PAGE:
PowerBook 5300, a Compromised Mac

Second Class Macs are Apple’s somewhat compromised hardware designs. For the most part, they’re not really bad – simply designs that didn’t meet their full potential, such as the PowerBook 5300, Apple’s first PowerPC-based PowerBook.

PowerBook 5300C

Originally designed to use Lithium-ion batteries, Apple recalled the 5300 after some of the new batteries burst into flames on the assembly line. Not only was this an embarrassment to Apple, but the PowerBook 5300 became the butt of many jokes – even though none of the troublesome batteries ever made it to market.

Switching to NiMH (nickel metal hydride) batteries solved the problem, but then there was the motherboard to address. A problem with the Sleep setting didn’t reduce power sufficiently, reducing the maximum time in sleep mode from expectations of over a week to about four days.

On top of that, the power supply wasn’t robust enough to handle everything you could put into the expansion bay. And the connector on the AC adapter could break, making it impossible to charge the batteries – or run the computer.

As if that weren’t enough, the 5300 and it’s 68040-sibling, the PowerBook 190, had problems with the case, especially the hinge between the main computer and the screen. Flecks of dark gray plastic were soon called “PowerBook droppings”. Over time, enough plastic could be lost that the 5300 needed to go in for service. (Thank you, Apple, for a seven year warranty on this problem!)

Some of the system bugs were solved simply by upgrading from System 7.5.2, which shipped with the computer, to 7.5.3 or later. Reports are that the 5300 is rock solid under Mac OS 8.0 and later. Also, the improved emulation of Speed Doubler really helps performance of the pedestrian IDE hard drive.

Apple had intended to design a PowerBook around the PowerPC 603 processor but soon discovered that the on-chip cache (level 1 cache) was inadequate for decent 680×0 emulation needed to run older software. The 603e doubled the size of the L1 cache, making it a much better performer with old software and the right choice for the first PowerPC PowerBook. (See Macintosh CPUs, Part 2, for more details on the 603 and other PowerPC chips.)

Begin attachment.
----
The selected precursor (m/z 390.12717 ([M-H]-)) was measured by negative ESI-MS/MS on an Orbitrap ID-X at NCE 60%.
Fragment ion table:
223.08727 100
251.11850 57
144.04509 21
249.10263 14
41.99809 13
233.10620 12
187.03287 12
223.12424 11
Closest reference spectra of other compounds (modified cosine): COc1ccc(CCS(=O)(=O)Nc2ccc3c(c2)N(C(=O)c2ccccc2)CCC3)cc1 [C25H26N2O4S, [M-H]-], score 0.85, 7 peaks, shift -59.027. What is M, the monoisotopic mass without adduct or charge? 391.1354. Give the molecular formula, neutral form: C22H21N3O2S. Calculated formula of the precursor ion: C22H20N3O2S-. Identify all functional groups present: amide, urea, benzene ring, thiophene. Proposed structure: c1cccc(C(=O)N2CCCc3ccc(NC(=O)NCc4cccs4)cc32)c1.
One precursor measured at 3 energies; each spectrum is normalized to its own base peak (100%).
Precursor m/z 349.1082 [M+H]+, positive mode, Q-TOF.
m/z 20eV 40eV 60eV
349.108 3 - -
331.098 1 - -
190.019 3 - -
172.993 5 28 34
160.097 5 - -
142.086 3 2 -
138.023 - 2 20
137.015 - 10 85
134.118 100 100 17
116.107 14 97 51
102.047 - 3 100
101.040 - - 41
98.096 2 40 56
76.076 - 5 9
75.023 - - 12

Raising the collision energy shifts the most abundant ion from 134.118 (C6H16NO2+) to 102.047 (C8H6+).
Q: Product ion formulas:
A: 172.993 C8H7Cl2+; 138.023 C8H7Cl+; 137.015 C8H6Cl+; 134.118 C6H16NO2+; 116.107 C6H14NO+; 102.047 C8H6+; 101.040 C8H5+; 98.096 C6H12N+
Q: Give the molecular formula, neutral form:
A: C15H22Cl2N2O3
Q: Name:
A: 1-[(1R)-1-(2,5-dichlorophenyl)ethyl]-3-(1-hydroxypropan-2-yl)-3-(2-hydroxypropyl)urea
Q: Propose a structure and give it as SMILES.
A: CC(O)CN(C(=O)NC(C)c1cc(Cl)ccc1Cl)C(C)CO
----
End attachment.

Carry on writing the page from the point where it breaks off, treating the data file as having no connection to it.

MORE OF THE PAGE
However, Apple made a serious design compromise by designing the 5300 with no level 2 (L2) cache – and no way of adding one. Even a relatively small 256 KB L2 cache can boost performance on the order of 30%. Without that cache, the 5300 was slower than anyone expected a 100 MHz or 117 MHz machine to be. (Another blow to the already soiled reputation of the 603.)


  • introduced 1995
  • requires System 7.1.1 or later
  • CPU: 100 or 117 MHz PPC 603e
  • ROM: 2 MB
  • RAM: 8-32 MB, expandable to 64 MB
  • displays:
    • 640 x 480 9.5″ grayscale active matrix with 16 shades
    • 640 x 480 10.4″ color dual scan with 16-bit color
    • 640 x 480 10.4″ color active matrix with 16-bit color
  • 500 MB, 750 MB, or 1.1 GB hard drive standard
  • ADB: 1 port for keyboard and mouse
  • serial: 1 DIN-8 RS-422 port on back of computer
  • PC Card slots: 2
  • SCSI: HDI30 connector on back of computer
  • Weight: 6.1-6.4 pounds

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2 thoughts on “PowerBook 5300, a Compromised Mac

    • Agreed. That’s why it gets the “Compromised Mac” label instead of “Road Apple”.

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